Saturday Night Live has given in to the new world order of political correctness by announcing the firing of comedian Shane Gillis for past jokes some deemed offensive.
“After talking with Shane Gillis, we have decided that he will not be joining SNL,” a statement from a SNL spokesperson stated, according to CNN.
The offensive content stems from a podcast Gillis appeared on in September of 2018 called “Matthew and Shane’s Secret Podcast, a collective between Gillis and comedian friend Mathhew McCusker. In one particular episode, Gillis and McCusker used sterotypical Asian accents in a bit poking fun at Chinese restaurants. They segwayed into Thailand and whether or not they could “party” with Thailand’s “Lady Boys,” a group of men who identify as women.
At one point in the podcast, the duo made fun of Democratic presidental candidate Andrew Yang, referring to him as a “Jew chink.”
The video was dredged up and made viral by entertainment reporters Seth Simons and Mike Ryan of Uproxx.
“I started covering SNL professionally in 2010 and I’ve had a strict rule I NEVER comment publicly about cast members’ future employment status because it didn’t seem fair,” Ryan tweeted. “But Shane Gillis is now the exception. Completely unacceptable and he needs to be dismissed immediately.”
I started covering SNL professionally in 2010 and I’ve had a strict rule I NEVER comment publicly about cast members’ future employment status because it didn’t seem fair. But Shane Gillis is now the exception. Completely unacceptable and he needs to be dismissed immediately.— Mike Ryan (@mikeryan) September 13, 2019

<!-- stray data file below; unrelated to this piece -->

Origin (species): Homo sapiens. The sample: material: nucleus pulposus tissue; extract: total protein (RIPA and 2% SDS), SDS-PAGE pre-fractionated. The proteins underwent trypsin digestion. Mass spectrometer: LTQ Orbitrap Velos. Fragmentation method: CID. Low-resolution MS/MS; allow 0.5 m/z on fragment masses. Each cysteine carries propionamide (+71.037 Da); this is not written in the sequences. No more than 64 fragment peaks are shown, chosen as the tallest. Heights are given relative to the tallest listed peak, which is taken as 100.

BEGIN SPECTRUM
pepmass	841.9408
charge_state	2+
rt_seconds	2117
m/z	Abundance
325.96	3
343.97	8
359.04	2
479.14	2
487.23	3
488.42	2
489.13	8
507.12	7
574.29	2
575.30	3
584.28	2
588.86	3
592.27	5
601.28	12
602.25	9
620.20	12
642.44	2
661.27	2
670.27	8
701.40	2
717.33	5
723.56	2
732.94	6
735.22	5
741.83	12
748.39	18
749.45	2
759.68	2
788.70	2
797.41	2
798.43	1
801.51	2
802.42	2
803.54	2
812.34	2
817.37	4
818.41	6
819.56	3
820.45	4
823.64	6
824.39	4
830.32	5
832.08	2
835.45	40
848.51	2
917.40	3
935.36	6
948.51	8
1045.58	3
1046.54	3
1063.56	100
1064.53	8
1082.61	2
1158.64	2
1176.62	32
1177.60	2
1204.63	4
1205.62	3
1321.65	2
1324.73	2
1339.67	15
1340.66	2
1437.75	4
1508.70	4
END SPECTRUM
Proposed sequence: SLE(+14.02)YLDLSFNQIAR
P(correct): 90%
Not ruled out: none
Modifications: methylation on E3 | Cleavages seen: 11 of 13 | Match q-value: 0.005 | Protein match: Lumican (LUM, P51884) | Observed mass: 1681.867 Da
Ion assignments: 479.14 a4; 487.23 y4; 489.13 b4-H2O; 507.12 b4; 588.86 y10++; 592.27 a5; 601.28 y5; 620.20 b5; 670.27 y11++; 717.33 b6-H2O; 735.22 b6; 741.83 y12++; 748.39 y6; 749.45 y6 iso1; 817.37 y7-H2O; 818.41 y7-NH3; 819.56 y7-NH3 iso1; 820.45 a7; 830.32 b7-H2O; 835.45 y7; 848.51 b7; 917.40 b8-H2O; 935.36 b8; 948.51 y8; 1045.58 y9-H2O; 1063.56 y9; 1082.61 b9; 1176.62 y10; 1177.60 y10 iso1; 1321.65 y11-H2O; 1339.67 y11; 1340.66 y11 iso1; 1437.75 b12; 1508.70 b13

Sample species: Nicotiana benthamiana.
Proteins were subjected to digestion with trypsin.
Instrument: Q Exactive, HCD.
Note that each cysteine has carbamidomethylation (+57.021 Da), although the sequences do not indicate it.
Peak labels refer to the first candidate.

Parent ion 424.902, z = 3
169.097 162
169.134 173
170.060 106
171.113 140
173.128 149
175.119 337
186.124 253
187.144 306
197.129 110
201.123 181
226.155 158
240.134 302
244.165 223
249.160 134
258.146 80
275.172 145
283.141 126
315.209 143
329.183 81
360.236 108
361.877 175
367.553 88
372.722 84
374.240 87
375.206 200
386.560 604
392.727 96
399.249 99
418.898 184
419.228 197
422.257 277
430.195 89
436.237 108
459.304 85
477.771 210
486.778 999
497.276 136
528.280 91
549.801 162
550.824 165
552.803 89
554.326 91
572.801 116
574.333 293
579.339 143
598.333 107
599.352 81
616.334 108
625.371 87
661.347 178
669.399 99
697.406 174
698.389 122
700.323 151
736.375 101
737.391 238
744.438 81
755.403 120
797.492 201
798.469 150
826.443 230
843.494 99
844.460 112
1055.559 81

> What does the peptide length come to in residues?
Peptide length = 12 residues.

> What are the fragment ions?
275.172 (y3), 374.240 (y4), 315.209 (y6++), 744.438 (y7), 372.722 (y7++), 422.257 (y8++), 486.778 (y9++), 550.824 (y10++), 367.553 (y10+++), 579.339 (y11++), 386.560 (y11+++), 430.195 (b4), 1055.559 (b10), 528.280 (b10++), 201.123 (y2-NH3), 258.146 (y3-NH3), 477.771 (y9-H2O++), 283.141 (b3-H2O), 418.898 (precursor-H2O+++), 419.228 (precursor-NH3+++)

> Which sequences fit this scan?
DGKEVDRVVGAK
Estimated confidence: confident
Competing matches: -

SNL’s statement said, “The language he used is offensive, hurtful, and unacceptable. We are sorry that we did not see these clips earlier, and that our vetting process was not up to our standard.”
But SNL has a history of pushing the limits of race and stereotype.
In 1984, then cast member Eddie Murphy famously dawned whiteface to comically illustrate the differences between white and black people in a skit titled “White Like Me.”
Jimmy Fallon, who now hosts The Tonight Show, dressed in blackface for an SNL skit in 2000 where he portrayed fellow actor Chris Rock.
Comedian Nick Cannon, an African American, called out Fallon and others in a February Instagram post. “Happy ‘BLACKFACE’ History Month!!!,” he wrote. “I’m sure we can expect some more ‘Apologies’ by Monday.”
Two years ago, Newsweek featured an article titled “Steve Martin’s ‘King Tut’ Sketch is Racist, Liberal Arts Students Say,” referring to a 1978 SNL skit where Martin and a cast of dancers dressed as ancient Egyptians and sang a song that mocked the young Egyptian pharaoh who died approximately 3,500 years ago.
Former cast member Norm MacDonald declared, “Of course you know, this means WAR.”
of course you know, this means WAR. https://t.co/GMv8xNuvwx— Norm Macdonald (@normmacdonald) September 17, 2019
Others chimed in. One response stated, “Sad… political correctness is taking over. Soon funny will be illegal.”
Sad….political correctness is taking over. Soon funny will be illegal.— tuukkatime (@tuukkatime2) September 17, 2019
Gillis responded to his firing on Monday. “I’m a comedian who was funny enough to get SNL. That can’t be taken away,” he wrote on Twitter. “Of course I wanted an opportunity to prove myself at SNL, but I understand it would be too much of a distraction, Gillis went on to say. “I’m honestly grateful for the opportunity. I was always a mad tv guy anyway.”